Transcribed by Janette West Grimes


November 13, 1952


* Cal's  Column *



   We continue this week with the old records of the County Court of Smith County, and the Court of Pleas. The time is Wednesday, June 23, 1802, and the place of meeting was in the home of William Saunders in the vicinity of the present Dixon Springs. The next item is as follows : "Ordered that Archibald Sloan be Overseer of the road from Michael Murphy's to the top of the Ridge between Peyton's Creek and Defeated Creek, and that all the hands living on the fork of the road leading up, including Michael Murphy's hands, and all the hands on the fork that George Thompson lives on, and the fork William Kelton lives on, and the fork that said Sloan lives on from his own house down to the said road, work under said overseer." This rather long item is of peculiar interest to many in the Pleasant Shade section, and there is still an Archibald Sloan in the family. We have known this man for many years. He is the father of Oval, Clyde, Henry and Dwight Sloan, young men of the Pleasant Shade community. Another early Sloan of that section was Patrick Sloan, but we do not know their relationship. Still another member of the family in the years long gone by was Jason Sloan.


   The present Pleasant Shade is said to have derived its name from the shade trees about the home of Jason Sloan, which stood on the site of the present Billy Sloan residence, not far from Pleasant Shade to the east up what is still called the Sloan Branch. It had been called Herod's Cross Roads before the establishing of a post office there. The shade trees about the Jason Sloan home were of the weeping willow variety, so we were informed many years ago.


   Ramsey, in his Annals of Tennessee, gives the following : "Houston's Station stood six miles from Maryville ... It was occupied by the families of James Houston, McConnell, McEwen, Sloane and Henry. It was attacked by a party of Indians, one hundred in number. They had, the day before, pursued the survivors of the Citico massacre, in the direction of Knoxville, many of whom they had killed. Elated with their preceding success, they determined, on their return, to take and murder the feeble garrison as Houston's. A vigorous assault was made upon it. Hugh Barry, in looking over the bastion, incautiously exposed his head to the aim of an Indian rifle. He fell within the station, fatally wounded, having received a bullet in his forehead. The Indians were emboldened by this success, and prolonged the conflict more than an hour. The garrison had some of the best riflemen in the country in it, and, observing the number and activity of the assailants, they loaded and discharged their guns with all possible rapidly. The women assisted them as far as it was possible. One of them, Mrs. McEwen, Esq., of Nashville, and since the wife of Senior S. Doak, D. D., displayed great equanimity and heroism. She inquired for bullet moulds, and was busily engaged in melting the lead and running bullets for different moulds. A bullet from without, passing through the interstice between two logs of the station, struck the wall near her, and rebounding, rolled upon the floor. Snatching it up and melting and moulding it quickly, she carried it to her husband and said: "Here is a ball run out of the Indian's lead; send it back to them as quick as possible. It is their own; let them have it in welcome."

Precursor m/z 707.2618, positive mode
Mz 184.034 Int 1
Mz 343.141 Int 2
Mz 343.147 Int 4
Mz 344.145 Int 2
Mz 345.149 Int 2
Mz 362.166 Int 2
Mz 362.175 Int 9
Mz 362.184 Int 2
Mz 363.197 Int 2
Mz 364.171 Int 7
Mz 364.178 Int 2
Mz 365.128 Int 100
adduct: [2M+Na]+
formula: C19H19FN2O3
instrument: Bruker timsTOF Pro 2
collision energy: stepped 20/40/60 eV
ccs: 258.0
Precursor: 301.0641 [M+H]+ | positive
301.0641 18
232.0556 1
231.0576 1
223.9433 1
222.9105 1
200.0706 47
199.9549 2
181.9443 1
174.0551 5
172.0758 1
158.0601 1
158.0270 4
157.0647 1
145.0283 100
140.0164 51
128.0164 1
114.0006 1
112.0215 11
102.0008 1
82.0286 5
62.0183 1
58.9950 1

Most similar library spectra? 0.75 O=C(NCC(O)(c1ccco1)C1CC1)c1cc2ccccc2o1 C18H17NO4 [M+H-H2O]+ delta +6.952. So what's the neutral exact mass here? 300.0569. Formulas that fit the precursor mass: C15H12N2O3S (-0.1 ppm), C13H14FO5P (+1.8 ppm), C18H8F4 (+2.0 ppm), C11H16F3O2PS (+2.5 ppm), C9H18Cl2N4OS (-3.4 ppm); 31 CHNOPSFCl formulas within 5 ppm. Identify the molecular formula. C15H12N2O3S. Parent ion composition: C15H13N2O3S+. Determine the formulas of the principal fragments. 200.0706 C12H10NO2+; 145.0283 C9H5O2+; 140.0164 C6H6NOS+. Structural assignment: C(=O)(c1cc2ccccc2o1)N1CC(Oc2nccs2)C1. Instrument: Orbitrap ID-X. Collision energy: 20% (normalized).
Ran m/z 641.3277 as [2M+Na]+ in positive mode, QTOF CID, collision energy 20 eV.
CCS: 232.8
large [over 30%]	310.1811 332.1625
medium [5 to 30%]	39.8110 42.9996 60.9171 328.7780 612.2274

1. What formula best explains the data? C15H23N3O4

The road above mentioned in the old records began at Michael Murphy's and extended to the top of the dividing ridge between Peyton's Creek and Defeated Creek. Michael Murphy lived, so we are informed, just to the rear of the site of the present Bob Williams house in the present Pleasant Shade. We would presume that the road to be worked by Archibald Sloan and the hands under him extended northeastward, by way of the present Sanderson's Cumberland Presbyterian church, there up by the old home of Barnett Cornwell to the top of the hill just above the old Wakefield home. The writer once carried the mail over this very road. The reason for judging that the road referred to in the order, of the Court led up this valley is that the road leading down by the Sloan home was part of the old Fort Blount Road and would have doubtless been so designated. Then the picture as given above of the various groups of hands seems to fit into this sort of a pattern. Three sections are mentioned in the locating of the places of residence of the various hands. From Archibald Sloan's down to the Michael Murphy  home would be exactly in keeping with the location of the Sloan home of 150 years ago. The expression, "from his own house down to the road," could not be understood in any other light. The fork that George Thompson lived on was either the present Saunderson Branch or the present Boston Branch. The same may be said for the branch on which William Kelton lived. These two branches come together about a quarter of a mile northeast of the location of the old Murphy home.


   "Ordered that Lewis MacFarland be allowed the sum of twenty-eight dollars in full compensation for his services for twenty eight days' labor in marking the county line, as provided by the act of the Assembly, and that he be paid out of any County monies in the hands of the County Trustee."